At their simplest, moldings are a means of applying light- and dark-shaded stripes to a structural objects without having to change the material or apply pigments. The contrast of dark and light areas gives definition to the object.
Imagine the vertical surface of a wall lit by sunlight at an angle of about 45 degrees above the wall. Adding a small overhanging horizontal molding to the surface of the wall will introduce a dark horizontal shadow below the molding, which in consequence is called a fillet molding. Adding a vertical fillet to a horizontal surface will create a light vertical shadow. Graded shadows are possible by using moldings in different shapes: the concave cavetto molding produces a horizontal shadow that is darker at the top and lighter at the bottom; an ovolo (convex) molding makes a shadow that is lighter at the top and darker at the bottom. Other varieties of concave molding are the scotia and congé and other convex moldings the echinus, the torus and the astragal.
Placing an ovolo directly above a cavetto forms a smooth s-shaped curve with vertical ends that is called an ogee or cyma reversa molding. Its shadow appears as a band light at the top and bottom but dark in the interior. Similarly, a cavetto above an ovolo forms an s with horizontal ends, called a cyma or cyma recta. Its shadow shows two dark bands with a light interior.
Together the basic elements and their variants form a decorative vocabulary that can be assembled and rearranged in endless combinations. This vocabulary is at the core of both classical architecture and Gothic architecture.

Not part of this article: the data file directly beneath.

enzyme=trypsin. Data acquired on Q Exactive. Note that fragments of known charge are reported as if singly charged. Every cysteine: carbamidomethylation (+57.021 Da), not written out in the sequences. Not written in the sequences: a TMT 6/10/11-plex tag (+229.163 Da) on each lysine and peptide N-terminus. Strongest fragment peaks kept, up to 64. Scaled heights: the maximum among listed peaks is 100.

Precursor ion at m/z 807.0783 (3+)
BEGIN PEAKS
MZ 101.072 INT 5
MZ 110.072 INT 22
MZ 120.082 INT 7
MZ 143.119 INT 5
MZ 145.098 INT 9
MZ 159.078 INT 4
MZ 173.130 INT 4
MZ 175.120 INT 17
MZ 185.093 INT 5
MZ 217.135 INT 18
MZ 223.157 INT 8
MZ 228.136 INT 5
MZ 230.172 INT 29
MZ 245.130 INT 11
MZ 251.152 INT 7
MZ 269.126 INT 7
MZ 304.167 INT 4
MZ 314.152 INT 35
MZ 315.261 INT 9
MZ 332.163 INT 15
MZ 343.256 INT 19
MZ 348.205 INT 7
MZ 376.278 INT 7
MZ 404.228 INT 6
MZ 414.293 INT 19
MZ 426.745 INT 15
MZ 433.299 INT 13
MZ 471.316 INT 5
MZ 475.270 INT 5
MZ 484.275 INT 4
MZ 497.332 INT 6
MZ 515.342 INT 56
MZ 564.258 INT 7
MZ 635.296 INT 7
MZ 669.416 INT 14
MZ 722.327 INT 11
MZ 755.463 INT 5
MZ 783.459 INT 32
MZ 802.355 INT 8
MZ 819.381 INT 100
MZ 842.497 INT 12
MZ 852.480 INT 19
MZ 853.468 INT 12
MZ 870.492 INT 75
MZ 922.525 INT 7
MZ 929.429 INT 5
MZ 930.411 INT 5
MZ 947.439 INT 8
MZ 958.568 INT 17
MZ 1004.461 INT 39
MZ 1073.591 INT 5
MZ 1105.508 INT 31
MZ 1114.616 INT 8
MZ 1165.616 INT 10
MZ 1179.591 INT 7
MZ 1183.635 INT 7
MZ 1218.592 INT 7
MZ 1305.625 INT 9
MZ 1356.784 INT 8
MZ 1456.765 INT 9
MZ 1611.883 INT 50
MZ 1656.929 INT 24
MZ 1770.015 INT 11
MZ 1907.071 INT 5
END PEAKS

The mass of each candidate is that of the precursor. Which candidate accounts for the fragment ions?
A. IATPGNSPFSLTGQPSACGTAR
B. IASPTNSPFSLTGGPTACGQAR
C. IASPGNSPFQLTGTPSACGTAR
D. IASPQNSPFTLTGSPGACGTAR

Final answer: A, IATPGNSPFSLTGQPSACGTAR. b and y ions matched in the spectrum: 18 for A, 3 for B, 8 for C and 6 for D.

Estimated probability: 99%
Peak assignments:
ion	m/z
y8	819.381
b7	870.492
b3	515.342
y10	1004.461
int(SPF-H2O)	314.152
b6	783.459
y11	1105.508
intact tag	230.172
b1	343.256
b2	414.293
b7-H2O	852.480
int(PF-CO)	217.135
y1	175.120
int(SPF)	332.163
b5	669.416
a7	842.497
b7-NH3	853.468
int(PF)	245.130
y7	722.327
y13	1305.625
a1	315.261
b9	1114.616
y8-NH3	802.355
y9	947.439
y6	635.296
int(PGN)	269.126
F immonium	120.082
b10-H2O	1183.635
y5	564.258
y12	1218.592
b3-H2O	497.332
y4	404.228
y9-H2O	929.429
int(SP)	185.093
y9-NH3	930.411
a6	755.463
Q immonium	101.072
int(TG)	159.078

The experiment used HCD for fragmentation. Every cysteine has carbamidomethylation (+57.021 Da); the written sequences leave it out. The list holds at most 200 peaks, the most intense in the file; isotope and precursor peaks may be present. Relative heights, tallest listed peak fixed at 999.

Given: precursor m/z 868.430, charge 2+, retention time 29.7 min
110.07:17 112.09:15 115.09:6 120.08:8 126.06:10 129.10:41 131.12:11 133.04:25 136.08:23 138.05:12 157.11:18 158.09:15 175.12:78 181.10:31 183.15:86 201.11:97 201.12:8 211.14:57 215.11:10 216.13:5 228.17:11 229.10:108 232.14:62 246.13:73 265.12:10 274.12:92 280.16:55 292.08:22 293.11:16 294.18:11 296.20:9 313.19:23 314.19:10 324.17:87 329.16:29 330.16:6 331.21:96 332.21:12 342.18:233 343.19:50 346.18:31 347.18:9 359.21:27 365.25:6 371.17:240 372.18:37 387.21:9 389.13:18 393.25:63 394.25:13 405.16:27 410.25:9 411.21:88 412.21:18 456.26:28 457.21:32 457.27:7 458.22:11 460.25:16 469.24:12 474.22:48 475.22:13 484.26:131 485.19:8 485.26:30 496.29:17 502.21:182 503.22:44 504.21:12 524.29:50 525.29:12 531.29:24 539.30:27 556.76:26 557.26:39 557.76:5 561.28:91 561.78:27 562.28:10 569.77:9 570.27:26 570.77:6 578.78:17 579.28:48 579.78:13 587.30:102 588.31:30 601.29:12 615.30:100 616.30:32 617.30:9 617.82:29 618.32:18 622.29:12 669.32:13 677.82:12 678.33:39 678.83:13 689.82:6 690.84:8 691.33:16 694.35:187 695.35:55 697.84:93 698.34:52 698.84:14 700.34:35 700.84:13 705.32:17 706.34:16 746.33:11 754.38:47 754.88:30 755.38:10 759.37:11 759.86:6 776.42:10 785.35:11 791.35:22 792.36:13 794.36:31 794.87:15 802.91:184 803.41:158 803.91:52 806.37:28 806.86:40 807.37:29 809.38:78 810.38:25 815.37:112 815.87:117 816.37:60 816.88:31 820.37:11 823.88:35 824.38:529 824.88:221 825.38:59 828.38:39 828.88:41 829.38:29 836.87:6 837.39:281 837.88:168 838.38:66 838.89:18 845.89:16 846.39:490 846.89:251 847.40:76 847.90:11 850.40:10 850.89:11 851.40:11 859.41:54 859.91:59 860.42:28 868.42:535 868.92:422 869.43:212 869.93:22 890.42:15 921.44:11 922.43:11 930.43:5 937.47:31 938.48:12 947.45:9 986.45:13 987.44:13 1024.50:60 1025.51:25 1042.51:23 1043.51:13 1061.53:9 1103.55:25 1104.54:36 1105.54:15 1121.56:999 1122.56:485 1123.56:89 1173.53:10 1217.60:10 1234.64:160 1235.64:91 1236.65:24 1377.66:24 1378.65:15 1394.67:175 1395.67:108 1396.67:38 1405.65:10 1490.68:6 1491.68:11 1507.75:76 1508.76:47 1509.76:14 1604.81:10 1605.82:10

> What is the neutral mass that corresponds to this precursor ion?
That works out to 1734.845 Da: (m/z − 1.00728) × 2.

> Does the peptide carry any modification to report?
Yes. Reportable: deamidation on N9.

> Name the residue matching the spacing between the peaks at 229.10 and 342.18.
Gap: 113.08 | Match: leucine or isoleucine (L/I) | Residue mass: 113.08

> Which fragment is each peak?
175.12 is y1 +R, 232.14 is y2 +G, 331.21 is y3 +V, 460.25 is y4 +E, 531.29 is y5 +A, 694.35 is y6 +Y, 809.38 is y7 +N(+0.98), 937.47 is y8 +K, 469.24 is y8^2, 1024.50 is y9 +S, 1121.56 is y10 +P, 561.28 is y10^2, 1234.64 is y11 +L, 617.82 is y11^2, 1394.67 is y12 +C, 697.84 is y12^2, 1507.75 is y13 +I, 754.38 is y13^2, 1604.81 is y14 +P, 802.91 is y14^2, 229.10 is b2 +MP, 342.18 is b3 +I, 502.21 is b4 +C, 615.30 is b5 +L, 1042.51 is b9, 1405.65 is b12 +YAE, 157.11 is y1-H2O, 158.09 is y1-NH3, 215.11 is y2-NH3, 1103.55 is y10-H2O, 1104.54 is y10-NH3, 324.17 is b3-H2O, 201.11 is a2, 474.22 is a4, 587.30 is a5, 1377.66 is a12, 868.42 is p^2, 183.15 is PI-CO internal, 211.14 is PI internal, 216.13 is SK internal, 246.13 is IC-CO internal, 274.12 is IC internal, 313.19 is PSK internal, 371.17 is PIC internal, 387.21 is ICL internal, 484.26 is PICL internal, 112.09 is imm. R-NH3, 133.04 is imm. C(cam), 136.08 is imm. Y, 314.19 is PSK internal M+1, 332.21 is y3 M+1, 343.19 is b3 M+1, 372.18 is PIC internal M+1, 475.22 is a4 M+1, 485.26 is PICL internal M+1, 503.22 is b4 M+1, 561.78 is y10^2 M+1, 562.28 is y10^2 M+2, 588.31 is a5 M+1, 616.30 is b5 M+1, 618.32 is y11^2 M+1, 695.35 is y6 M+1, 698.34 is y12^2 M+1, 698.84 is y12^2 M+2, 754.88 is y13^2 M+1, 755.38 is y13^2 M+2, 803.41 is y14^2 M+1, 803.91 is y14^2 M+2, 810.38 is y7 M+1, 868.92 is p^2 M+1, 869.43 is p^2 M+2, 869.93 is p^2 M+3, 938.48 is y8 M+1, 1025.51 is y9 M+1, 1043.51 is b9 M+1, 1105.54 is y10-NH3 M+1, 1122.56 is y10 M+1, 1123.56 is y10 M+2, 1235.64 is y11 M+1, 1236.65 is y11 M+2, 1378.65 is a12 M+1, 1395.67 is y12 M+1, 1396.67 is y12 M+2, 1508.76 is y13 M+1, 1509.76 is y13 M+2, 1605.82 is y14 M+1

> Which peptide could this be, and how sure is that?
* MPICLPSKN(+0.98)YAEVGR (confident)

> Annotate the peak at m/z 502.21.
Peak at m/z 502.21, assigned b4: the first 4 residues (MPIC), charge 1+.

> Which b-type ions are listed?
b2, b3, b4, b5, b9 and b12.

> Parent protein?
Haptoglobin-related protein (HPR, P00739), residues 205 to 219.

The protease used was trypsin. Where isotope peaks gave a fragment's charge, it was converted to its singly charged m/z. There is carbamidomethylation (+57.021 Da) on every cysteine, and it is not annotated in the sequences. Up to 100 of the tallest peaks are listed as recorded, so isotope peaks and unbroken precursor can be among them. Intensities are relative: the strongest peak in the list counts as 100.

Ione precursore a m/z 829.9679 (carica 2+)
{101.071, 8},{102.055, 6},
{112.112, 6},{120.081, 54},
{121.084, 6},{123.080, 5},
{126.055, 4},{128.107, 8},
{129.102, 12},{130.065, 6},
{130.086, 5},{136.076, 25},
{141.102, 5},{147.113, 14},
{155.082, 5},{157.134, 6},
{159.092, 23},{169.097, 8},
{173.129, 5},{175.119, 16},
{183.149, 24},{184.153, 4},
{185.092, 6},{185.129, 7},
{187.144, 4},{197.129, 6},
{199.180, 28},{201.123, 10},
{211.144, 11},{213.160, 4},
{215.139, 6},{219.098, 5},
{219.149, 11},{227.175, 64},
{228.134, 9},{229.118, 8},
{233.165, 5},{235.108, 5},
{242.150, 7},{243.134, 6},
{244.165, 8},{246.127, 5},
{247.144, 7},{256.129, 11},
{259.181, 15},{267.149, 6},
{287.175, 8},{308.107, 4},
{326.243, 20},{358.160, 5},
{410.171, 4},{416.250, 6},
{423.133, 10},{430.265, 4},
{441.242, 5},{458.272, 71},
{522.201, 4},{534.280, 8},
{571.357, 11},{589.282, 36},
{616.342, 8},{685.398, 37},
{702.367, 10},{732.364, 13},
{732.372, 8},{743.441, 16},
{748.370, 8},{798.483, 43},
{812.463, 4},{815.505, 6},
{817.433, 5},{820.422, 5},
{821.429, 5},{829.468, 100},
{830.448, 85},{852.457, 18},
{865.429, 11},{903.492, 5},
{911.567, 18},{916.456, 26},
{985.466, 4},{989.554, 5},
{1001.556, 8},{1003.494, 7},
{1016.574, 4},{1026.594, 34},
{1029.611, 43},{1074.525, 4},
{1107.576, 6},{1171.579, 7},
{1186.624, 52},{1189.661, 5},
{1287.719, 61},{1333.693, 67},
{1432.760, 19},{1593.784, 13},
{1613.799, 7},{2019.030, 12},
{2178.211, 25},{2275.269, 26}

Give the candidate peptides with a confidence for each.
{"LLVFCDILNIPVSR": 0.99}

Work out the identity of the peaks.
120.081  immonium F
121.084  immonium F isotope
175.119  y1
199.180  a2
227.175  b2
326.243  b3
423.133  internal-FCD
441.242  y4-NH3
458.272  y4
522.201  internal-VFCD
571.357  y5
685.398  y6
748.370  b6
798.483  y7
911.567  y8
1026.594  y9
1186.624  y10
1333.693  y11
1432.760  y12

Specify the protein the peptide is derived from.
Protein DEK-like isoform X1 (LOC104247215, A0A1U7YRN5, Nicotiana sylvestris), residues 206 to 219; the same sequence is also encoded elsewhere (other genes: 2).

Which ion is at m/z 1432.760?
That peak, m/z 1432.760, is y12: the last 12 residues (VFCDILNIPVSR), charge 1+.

Decorative moldings have been made of wood, stone and cement. Recently moldings made of Expanded Polystyrene (EPS) as a core with a cement-based protective coating have become popular. These moldings have environmental, health and safety concerns that were investigated by Doroudiani et al
What is stucco?
Our world today is growing at a tremendous rate, for which many people are not even able to keep up, not to mention getting to know all the news appearing in our lives. Challenge is to become an expert at least a significant part of the areas of life, not to mention all. Take for example the construction industry, which is experiencing a real boom in recent years. Few people are aware of what is stucco, so the method of finishing interior and exterior walls of buildings. In this technique uses a specialized, gypsum plaster kind of carving unique patterns and forms. There's no denying that this is the kind of finish walls for a bit more demanding people.
Types - from Wikipedia
Astragal ? A semi-circular molding attached to one of a pair of especially fire doors to cover the air gap where the doors meet.
Baguette ? Thin, half-round molding, smaller than an astragal, sometimes carved, and enriched with foliages, pearls, ribbands, laurels, etc. When enriched with ornaments, it was also called chapelet.2
Bandelet ? Any little band or flat molding, which crowns a Doric architrave. It is also called a tenia (from Greek ?????? an article of clothing in the form of a ribbon.2
Baseboard, "base molding" or "skirting board" ? used to conceal the junction of an interior wall and floor, to protect the wall from impacts and to add decorative features. A "speed base" makes use of a base "cap molding" set on top of a plain 1" thick board, however there are hundreds of baseboard profiles.
Baton ? see Torus
Batten or board and batten ? a symmetrical molding that is placed across a joint where two parallel panels or boards meet
Bead molding ? narrow, half-round convex molding, when repeated forms reeding
Beading or bead ? molding in the form of a row of half spherical beads, larger than pearling
Other forms: Bead and leaf, bead and reel, bead and spindle
Beak ? Small fillet molding left on the edge of a larmier, which forms a canal, and makes a kind of pendant.2 See also: chin-beak
Bed molding ? a narrow molding used at the junction of a wall and ceiling. Bed moldings can be either sprung or plain.